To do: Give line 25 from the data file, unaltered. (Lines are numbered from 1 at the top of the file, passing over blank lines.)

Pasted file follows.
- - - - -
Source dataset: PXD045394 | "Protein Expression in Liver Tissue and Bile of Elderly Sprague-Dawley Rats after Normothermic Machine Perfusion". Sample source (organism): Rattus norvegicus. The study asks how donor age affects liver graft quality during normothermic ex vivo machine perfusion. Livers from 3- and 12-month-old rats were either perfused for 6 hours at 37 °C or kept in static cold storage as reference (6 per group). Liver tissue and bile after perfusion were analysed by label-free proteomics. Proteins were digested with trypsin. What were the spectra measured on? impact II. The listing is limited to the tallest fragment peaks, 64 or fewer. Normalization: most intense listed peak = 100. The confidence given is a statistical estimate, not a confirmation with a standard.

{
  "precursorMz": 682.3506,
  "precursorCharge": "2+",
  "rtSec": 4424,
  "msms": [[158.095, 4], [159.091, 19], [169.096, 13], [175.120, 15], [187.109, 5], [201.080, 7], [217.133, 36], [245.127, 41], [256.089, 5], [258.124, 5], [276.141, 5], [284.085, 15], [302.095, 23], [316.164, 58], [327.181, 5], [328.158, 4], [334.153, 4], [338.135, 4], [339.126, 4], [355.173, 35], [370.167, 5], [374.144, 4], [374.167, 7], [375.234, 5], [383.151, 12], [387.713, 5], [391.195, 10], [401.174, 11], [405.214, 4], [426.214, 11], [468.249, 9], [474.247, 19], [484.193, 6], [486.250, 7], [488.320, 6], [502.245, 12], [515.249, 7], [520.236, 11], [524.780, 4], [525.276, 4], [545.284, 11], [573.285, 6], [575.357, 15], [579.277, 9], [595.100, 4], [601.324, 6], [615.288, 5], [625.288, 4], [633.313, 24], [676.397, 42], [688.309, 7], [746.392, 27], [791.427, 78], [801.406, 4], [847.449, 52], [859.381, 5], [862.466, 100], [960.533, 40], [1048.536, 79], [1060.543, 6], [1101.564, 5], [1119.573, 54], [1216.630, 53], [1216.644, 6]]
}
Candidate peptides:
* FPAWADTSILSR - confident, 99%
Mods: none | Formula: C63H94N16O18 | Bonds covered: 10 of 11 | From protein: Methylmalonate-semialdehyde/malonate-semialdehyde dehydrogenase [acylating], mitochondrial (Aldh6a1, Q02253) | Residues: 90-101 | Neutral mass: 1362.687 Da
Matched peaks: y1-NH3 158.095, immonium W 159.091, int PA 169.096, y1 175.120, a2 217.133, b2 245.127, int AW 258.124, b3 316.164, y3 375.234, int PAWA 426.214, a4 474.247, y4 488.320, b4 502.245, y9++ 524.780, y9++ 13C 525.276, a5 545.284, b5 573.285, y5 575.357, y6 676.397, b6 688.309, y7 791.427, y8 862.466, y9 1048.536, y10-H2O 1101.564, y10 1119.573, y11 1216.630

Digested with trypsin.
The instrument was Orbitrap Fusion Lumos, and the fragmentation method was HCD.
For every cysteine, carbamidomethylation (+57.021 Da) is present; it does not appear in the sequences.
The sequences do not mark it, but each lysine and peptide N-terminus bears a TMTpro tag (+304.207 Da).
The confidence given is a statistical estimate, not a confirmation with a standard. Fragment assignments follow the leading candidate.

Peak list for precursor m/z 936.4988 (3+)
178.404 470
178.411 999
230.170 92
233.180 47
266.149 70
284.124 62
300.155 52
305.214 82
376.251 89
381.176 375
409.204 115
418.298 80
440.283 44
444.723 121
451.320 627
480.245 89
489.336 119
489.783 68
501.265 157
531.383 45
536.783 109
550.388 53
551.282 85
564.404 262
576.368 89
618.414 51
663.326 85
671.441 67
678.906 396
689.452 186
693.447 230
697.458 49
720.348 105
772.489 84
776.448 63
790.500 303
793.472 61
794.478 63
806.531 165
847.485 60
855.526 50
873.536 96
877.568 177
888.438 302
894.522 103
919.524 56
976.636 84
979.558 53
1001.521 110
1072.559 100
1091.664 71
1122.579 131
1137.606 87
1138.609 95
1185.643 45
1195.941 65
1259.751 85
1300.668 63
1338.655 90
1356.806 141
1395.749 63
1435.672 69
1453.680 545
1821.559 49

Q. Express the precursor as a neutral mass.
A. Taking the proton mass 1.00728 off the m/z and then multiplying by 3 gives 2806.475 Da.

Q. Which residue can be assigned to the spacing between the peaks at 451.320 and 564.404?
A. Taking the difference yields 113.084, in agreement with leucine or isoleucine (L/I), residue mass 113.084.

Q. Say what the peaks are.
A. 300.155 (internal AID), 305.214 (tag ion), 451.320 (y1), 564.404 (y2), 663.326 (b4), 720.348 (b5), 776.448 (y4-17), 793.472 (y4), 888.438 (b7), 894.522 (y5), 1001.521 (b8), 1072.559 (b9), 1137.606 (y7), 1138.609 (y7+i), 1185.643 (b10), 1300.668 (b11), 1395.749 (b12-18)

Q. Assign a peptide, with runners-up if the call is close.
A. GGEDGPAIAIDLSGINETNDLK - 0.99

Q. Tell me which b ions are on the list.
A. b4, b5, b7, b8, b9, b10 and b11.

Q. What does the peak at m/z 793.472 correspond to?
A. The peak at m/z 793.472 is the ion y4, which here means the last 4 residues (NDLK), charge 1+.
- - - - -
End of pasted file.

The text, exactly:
305.214 82